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3 professors awarded time off to pursue scholarly work

Following a five-year absence due to budget cuts, Austin Peay State University has reinstated its Faculty Professional Development Assignment award program that will allow three faculty members to take a leave of absence to pursue scholarly work.

The three faculty members granted released time from the Spring 2007 semester for research are Dr. Matthew Kenney, associate professor of political science; Dr. Albert Randall, professor of philosophy; and Gregg Schlanger, professor of art.
Following a five-year absence due to budget cuts, Austin Peay State University has reinstated its Faculty Professional Development Assignment award program that will allow three faculty members to take a leave of absence to pursue scholarly work.

The three faculty members granted released time from the Spring 2007 semester for research are Dr. Matthew Kenney, associate professor of political science; Dr. Albert Randall, professor of philosophy; and Gregg Schlanger, professor of art.

Dr. Bruce Speck, provost and vice president for Academic Affairs, said eight faculty members applied for the awards. To be eligible for a faculty professional development assignment, an applicant must be an associate professor or professor, a tenured member of the full-time teaching faculty for seven years at Austin Peay and demonstrate scholarly or creative performance in the faculty member's discipline.

Kenney — who specializes in international and comparative politics, especially those of Latin America — will conduct research in San Pedro Chenalho, a rural community in the southern Mexican state of Chiapas.

His research project, titled “Confronting Injustice: Oral Histories as a Pathway to Peace,” will use in-depth interviews of members of the Tsotsil ethnic group, Mayan Indians in Chiapas who have lived under conditions of extreme poverty and political repression for more than five centuries. When completed, Kenney's work will coincide with the 10-year anniversary of a politically motivated massacre in San Pedro Chenalho.

“By focusing on the stories and accounts of those most affected by this massacre, I expect to gain insights into the community's attempts to reconcile itself to recent political violence and build upon it in positive ways for current and future generations,” Kenney said. “Such insights will have useful applications to conflict-ridden communities in other parts of the world.”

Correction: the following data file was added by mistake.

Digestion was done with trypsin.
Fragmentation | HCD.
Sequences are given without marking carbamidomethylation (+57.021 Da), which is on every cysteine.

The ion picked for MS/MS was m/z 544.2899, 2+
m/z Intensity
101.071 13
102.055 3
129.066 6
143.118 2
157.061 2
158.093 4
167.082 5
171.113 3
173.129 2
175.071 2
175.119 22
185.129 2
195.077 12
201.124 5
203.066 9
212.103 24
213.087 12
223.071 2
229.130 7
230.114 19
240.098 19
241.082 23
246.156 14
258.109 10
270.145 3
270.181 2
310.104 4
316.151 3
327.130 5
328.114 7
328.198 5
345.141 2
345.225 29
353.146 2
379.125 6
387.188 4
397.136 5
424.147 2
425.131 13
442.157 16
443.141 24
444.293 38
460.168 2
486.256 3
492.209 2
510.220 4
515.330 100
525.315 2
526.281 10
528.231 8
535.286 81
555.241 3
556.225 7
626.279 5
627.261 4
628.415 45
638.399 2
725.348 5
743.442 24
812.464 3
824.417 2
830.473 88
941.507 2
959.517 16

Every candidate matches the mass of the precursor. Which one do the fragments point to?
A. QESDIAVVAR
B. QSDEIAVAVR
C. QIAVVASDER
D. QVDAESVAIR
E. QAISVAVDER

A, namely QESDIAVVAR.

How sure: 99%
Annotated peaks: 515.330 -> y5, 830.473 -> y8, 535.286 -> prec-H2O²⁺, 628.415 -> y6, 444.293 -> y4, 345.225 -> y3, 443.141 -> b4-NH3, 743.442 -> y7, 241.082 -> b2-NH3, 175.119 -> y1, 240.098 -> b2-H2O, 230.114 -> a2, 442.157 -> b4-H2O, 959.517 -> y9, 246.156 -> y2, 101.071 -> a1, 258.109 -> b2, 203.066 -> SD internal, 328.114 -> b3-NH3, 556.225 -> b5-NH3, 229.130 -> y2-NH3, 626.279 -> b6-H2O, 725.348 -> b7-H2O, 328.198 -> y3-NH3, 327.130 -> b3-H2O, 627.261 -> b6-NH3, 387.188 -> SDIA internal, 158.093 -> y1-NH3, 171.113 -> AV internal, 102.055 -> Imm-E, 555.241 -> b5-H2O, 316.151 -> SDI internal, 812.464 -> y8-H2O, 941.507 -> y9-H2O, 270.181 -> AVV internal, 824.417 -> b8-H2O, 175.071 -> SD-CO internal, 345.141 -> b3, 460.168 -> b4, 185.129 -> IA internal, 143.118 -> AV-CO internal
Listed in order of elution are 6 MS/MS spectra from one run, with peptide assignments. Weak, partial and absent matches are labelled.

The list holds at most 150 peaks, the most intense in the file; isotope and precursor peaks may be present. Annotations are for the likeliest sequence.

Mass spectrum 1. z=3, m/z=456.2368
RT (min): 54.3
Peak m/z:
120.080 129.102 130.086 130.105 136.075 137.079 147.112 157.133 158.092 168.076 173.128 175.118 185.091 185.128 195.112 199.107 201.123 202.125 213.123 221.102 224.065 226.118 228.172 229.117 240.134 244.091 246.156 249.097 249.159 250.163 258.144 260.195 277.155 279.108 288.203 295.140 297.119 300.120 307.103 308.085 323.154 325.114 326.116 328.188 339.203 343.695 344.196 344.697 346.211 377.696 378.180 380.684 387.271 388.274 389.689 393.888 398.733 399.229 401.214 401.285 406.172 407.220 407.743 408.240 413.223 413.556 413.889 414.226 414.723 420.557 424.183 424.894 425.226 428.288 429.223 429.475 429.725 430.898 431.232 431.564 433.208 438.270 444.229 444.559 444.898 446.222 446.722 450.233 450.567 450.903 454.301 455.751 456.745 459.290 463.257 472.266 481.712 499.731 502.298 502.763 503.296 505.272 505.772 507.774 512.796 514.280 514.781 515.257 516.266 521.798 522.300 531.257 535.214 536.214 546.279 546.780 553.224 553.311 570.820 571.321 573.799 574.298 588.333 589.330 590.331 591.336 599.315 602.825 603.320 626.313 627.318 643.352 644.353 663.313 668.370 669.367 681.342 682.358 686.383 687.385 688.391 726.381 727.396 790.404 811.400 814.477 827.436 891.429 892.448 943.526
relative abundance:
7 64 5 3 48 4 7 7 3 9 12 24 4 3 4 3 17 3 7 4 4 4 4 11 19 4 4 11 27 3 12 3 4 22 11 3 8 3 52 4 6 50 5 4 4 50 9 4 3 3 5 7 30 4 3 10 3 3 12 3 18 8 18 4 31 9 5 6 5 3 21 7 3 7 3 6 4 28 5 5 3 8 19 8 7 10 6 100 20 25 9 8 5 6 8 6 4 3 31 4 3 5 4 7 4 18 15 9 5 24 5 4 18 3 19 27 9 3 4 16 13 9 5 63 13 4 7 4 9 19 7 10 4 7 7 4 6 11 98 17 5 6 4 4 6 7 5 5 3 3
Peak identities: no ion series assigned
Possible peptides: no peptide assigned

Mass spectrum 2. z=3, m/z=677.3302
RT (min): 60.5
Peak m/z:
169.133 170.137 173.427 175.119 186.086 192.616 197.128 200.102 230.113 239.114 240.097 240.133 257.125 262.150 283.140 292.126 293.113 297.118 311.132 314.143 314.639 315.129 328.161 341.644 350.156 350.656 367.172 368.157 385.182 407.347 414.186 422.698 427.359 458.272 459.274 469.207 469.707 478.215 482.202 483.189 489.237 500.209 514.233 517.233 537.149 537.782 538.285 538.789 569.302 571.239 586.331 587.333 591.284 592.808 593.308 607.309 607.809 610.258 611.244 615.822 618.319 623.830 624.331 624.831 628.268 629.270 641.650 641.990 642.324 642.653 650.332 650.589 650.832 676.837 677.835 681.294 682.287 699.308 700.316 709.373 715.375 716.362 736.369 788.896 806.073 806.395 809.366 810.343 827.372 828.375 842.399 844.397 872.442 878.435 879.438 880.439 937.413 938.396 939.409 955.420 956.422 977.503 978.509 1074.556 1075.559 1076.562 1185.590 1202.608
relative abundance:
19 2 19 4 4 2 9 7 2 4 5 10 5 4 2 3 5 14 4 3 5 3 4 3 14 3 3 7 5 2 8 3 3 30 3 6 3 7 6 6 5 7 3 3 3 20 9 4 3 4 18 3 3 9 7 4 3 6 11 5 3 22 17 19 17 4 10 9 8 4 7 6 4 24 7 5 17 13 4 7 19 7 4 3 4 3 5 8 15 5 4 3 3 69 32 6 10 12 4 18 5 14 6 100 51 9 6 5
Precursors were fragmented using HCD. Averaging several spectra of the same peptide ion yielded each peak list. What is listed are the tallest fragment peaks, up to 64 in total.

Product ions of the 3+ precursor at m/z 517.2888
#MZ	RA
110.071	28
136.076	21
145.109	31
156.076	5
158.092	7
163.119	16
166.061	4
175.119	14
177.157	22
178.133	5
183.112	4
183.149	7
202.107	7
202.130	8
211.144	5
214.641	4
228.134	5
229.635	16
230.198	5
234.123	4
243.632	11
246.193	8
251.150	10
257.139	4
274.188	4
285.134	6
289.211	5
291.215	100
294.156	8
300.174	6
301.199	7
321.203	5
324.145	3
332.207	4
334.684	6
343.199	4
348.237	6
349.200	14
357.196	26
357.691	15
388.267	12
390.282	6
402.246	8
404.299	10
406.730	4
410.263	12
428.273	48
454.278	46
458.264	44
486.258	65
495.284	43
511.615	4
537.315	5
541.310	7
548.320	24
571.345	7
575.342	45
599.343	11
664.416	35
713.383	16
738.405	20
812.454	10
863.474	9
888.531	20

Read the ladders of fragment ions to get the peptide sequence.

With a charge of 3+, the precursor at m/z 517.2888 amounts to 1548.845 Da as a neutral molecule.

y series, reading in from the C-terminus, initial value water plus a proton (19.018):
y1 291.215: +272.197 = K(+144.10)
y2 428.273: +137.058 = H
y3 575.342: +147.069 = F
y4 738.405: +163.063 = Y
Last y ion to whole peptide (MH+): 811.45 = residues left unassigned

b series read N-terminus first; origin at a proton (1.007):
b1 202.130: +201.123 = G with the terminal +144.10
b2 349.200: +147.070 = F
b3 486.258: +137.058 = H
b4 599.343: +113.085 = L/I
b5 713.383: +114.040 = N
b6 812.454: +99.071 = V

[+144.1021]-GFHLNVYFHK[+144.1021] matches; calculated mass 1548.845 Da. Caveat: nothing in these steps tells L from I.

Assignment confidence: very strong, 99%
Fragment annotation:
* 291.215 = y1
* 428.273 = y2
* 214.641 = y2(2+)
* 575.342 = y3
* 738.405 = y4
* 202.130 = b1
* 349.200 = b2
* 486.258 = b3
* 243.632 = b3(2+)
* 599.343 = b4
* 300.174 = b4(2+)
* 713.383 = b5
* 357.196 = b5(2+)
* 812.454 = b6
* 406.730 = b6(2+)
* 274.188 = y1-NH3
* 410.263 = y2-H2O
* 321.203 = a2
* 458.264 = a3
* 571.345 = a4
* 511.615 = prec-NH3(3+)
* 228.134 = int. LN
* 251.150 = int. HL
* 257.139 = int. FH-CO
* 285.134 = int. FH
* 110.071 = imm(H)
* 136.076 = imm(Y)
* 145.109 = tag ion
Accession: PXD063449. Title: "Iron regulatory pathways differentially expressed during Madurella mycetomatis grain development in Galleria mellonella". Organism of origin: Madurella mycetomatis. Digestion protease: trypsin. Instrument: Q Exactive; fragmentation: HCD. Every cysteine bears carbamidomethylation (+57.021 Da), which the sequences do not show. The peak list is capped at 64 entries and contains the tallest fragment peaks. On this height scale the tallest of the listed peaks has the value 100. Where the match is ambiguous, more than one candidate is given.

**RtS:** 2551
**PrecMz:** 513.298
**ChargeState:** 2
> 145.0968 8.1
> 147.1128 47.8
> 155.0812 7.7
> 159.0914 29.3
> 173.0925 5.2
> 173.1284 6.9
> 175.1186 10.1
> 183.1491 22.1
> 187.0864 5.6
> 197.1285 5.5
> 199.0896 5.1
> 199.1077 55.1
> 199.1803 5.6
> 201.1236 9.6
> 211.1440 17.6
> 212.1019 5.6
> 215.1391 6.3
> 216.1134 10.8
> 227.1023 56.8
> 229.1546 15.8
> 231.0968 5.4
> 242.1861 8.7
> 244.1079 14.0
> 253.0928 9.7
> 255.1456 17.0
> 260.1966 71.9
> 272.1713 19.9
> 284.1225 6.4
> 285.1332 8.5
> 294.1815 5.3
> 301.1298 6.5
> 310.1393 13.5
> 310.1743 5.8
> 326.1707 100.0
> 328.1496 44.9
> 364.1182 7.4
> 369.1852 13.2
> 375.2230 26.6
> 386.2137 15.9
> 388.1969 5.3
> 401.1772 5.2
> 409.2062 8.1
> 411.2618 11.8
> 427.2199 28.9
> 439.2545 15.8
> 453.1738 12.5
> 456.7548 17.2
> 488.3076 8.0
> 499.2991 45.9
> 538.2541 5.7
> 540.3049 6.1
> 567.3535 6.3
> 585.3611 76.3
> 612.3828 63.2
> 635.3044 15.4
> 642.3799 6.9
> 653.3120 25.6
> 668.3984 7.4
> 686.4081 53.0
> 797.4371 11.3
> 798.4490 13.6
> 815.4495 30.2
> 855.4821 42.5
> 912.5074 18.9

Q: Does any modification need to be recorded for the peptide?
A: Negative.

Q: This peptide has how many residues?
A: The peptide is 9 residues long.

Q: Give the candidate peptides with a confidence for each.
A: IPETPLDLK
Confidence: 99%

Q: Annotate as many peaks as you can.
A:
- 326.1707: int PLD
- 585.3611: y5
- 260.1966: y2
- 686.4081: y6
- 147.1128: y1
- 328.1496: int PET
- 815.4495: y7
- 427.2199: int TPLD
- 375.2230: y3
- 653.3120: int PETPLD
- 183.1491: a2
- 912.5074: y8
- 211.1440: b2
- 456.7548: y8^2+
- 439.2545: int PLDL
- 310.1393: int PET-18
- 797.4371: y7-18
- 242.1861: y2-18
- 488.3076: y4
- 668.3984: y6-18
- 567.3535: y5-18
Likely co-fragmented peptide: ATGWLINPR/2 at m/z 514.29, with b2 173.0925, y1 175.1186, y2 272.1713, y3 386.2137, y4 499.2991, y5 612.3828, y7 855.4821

Randall, for more than 30 years, has taught courses and given community lectures on Islam. Since 9/11, he has provided training sessions to various brigades at Fort Campbell on Islam and the Middle East prior to their deployments to Iraq.

Central to the lectures is exploring the dangers and potential for violence in the scriptural doctrines of inerrancy and literalism. The two doctrines will be the focus of Randall's new book, titled “The ‘It's in the Book Game': Making Idols of ScriptureThe Spiritual, Moral and Logical Dangers of Inerrancy and Literalism,” a follow-up to his last book, “Strangers on the Shore: The Beatitudes in World Religions” published by Peter Lang Press in 2006.

“The major purpose of the new book is to examine these two doctrines and their uses by religious extremistsuses that allow extremists to distort the fundamental spiritual messages in the Bible and the Quran,” Randall said.

With about half of the research already completed, Randall plans to have a first draft of the new book completed in May 2007.

Schlanger will be working on a public art commission for the city of Memphis and preliminary studio work for an exhibit in Potsdam, Germany. Also next semester, he will be pursuing additional opportunities in the field of public art.

Schlanger was commissioned by the city of Memphis for a $75,000 art project, expected to be finalized in the next few weeks.

“This is a community-based project that requires many meetings with the people in the neighborhood where the work is to be located,” Schlanger said. “I will travel to Memphis many times during the spring semester. With this project I am expanding the development of my creative work into the area of public art, a field I have researched for many years.”

Schlanger also has been invited to exhibit his work at the Kunsthaus Potsdam in Germany during the summer. In 1993, Schlanger had an exhibit in Potsdam as part of the city's 1,000-year birthday celebration. Next semester, he will be working in the studio to prepare for the summer exhibit.

For more information about the Faculty Professional Development Assignment awards, contact the Office of Academic Affairs by telephone at (931) 221-7676. -- Melony Leazer